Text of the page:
Mayor Herzig Halts Mask Mandate In Private Homes

A Rare Veto

Mayor Herzig Halts Mask

Mandate In Private Homes

By LIBBY CUDMORE • Special to

Mayor Herzig

ONEONTA – With concerns over enforcement and overreach, Mayor Gary Herzig, who has pushed mask mandates, has vetoed the City of Oneonta’s proposed mask law Tuesday, Oct. 20.

“I fully support wearing masks,” said Herzig. “The intent of the law was to make local enforcement more effective. However, I do not believe this ordinance will achieve that purpose, and I will exercise my right to veto this law,” he said.

The law, modeled on the state’s executive order requiring people to wear masks in all “public and private indoor and outdoor locations” when they cannot socially distance, passed at the Tuesday, Oct. 6, meeting
of Common Council on a 5-2 vote along party lines, with one abstention.

At a public hearing Tuesday evening, many of the comments voiced support for wearing masks in public, but balked at the language that required masks to be worn in private homes.

Kevin Perch, a SUNY Oneonta senior who sits on the city’s Control Room and serves as chief of staff for the student association, was among those expressing concerns.

“I advocate for wearing masks wholeheartedly,” he said. “I’ve mulled back and forth the past couple of days, and ultimately came to a decision – enforcing masks on streets and in business is appropriate, but I do not think that the legislation that is on table is one I want to see signed into law.”

Conversely, Steve Londner, in a letter to Common Council, expressed concern that the ordinance left open too many possibilities for spread of COVID-19.

“There’s an exception in the law that says a person playing a sport doesn’t have to wear one,” he said. “But if the intent is to limit the spread, it seems odd that a group of students talking quietly needs masks, but a group playing basketball and panting does not.”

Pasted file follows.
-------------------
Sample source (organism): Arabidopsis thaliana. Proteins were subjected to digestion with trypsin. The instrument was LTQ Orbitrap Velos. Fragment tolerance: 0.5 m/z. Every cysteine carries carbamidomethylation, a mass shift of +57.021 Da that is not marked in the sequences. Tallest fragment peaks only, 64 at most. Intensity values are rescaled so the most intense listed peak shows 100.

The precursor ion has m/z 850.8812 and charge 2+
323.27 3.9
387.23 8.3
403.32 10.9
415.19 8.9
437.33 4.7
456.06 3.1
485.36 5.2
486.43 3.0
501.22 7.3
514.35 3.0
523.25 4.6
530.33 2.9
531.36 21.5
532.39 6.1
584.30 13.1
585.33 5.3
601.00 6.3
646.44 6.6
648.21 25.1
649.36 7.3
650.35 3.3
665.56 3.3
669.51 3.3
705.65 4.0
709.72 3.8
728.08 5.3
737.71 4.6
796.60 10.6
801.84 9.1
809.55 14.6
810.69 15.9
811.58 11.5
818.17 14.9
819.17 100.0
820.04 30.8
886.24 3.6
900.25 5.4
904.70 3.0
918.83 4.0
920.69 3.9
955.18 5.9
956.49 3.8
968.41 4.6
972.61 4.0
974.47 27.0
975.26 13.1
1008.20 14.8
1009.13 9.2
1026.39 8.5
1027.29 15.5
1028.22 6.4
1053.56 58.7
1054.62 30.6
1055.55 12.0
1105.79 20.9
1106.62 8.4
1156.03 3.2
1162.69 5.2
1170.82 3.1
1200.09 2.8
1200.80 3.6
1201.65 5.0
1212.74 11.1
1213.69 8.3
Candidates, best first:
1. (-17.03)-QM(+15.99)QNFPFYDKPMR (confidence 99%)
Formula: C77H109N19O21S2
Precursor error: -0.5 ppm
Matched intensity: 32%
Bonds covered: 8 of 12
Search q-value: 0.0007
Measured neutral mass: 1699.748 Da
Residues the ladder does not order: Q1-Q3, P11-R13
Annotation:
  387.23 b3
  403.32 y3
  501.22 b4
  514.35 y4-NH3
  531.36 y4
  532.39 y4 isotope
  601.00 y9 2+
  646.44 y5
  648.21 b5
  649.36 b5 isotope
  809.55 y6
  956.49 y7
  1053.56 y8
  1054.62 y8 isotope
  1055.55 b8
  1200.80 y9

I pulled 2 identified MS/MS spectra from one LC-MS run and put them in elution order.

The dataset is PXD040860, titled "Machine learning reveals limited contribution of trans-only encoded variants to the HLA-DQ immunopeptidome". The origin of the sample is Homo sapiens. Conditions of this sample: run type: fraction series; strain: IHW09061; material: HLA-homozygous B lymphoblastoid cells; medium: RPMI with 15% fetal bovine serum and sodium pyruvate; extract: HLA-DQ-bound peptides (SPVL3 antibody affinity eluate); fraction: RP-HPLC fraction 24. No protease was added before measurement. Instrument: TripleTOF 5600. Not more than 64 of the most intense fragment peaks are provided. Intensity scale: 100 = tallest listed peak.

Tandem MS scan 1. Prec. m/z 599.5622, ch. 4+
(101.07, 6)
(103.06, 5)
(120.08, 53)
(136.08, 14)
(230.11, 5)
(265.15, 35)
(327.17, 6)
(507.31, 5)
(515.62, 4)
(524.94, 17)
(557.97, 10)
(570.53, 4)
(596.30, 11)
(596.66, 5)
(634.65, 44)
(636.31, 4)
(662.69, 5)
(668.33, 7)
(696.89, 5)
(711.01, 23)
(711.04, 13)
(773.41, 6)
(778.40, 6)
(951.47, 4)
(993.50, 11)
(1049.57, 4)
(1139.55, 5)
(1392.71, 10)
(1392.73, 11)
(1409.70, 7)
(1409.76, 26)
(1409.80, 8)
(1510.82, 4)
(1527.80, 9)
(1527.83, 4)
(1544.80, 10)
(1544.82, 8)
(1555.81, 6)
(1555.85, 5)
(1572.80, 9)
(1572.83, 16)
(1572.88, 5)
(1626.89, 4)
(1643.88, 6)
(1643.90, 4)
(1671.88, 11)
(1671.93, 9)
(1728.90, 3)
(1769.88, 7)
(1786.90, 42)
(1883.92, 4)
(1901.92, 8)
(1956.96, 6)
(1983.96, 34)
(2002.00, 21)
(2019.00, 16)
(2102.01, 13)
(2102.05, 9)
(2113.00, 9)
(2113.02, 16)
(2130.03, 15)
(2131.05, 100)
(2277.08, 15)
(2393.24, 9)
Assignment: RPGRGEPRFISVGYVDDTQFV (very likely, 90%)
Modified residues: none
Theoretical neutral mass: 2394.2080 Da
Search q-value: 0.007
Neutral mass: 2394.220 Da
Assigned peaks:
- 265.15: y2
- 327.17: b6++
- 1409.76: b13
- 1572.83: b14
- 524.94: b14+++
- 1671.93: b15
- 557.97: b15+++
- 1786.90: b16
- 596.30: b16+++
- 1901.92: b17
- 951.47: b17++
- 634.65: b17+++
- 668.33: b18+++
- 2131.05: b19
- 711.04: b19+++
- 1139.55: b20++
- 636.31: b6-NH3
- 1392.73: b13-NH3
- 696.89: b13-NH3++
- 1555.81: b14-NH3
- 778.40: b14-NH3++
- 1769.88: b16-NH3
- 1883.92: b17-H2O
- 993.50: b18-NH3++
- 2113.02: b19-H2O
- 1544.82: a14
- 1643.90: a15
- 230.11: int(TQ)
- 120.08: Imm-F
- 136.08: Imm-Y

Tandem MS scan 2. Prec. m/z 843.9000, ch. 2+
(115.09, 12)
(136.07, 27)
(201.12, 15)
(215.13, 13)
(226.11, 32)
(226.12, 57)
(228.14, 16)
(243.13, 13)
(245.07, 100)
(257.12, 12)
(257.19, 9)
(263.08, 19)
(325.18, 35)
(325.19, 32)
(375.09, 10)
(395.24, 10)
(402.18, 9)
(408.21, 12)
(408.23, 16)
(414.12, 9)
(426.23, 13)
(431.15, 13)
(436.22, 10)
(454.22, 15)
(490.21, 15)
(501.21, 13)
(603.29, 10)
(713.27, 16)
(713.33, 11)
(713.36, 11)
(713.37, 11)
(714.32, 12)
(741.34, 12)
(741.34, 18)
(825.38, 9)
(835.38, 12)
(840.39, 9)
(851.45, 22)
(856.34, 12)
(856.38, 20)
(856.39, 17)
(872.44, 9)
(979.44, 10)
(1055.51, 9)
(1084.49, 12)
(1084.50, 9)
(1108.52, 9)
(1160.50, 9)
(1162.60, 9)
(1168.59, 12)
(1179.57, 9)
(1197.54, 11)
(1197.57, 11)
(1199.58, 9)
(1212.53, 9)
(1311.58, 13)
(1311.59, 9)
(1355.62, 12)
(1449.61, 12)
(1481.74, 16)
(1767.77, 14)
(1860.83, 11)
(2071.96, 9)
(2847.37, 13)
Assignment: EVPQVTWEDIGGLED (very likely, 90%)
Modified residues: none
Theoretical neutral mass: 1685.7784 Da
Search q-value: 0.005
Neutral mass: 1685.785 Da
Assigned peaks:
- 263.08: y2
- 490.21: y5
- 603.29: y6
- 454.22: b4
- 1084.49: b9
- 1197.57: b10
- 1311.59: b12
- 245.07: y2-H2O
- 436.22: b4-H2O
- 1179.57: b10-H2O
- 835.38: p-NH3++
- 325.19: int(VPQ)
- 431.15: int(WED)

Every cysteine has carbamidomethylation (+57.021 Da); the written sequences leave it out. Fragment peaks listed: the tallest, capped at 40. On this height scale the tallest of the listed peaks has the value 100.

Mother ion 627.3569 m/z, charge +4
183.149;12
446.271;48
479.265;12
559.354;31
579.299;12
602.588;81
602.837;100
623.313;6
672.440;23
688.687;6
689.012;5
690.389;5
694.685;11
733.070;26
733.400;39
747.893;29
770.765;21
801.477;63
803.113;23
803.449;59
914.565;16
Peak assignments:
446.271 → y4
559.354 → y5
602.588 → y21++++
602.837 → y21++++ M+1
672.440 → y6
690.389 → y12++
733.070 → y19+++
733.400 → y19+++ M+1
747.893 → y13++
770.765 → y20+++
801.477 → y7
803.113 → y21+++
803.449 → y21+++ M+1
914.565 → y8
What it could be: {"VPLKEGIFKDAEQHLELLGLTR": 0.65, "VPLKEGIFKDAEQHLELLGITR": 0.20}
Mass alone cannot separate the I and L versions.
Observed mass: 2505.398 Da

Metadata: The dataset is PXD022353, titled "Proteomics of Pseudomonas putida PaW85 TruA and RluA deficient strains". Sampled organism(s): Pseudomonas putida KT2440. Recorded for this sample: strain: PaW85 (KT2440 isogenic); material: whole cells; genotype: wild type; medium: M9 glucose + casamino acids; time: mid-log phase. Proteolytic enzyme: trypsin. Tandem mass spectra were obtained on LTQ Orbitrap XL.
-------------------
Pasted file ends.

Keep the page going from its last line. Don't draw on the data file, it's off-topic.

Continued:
Fran Colone also wrote a letter. “The required enforcement on private property is excessive,” he said. “If I’m mowing my lawn and my neighbor stops to chat, are we both ticketed? How crazy is that?”

Bill Waller, Cooperstown, attended the meeting to share his experience with the law Cooperstown passed this summer.

“Our sidewalks were so narrow that the social distancing was forcing people into the street,” he said. “We mandated masks on Main Street, and we’ve issued a few tickets, but overall, it was a successful, mask-wearing summer.”

He also clarified how the “private home,” language came to be. “It is my under-standing that this is for places like New York City, where buildings include areas like vestibules and lobbies,” he said. “They’re private homes, but public spaces.”

Only one letter writer, Ronda Zuk, disagreed with the entire law.

“Since Otsego County no longer has a State of Emergency (it ended on April 13, 2020) it has no authority to make or enforce a mask mandate,” she wrote. “Of Otsego County’s 60,244 residents only seven people or .012 percent of the county’s population have died from COVID-19. Clearly this virus is not a deadly threat to the overwhelming majority of residents. However, governmental overreach such as this mask mandate is a threat to the freedoms we used to enjoy as Americans.”

At the end of public comment, Herzig echoed the speakers concerns. “If you’re walking down Main Street without a mask on and someone walks out of a store in front of you, you’re in violation of the law,” he said. “But we can’t expect the police to follow someone down the street and wait to ticket them.”

Herzig said that he would sign an ordinance that required masks in the business district.

“That is where it is most needed,” he said. “If we can move forward with an ordinance that addresses our area of greatest risk, it has my support.”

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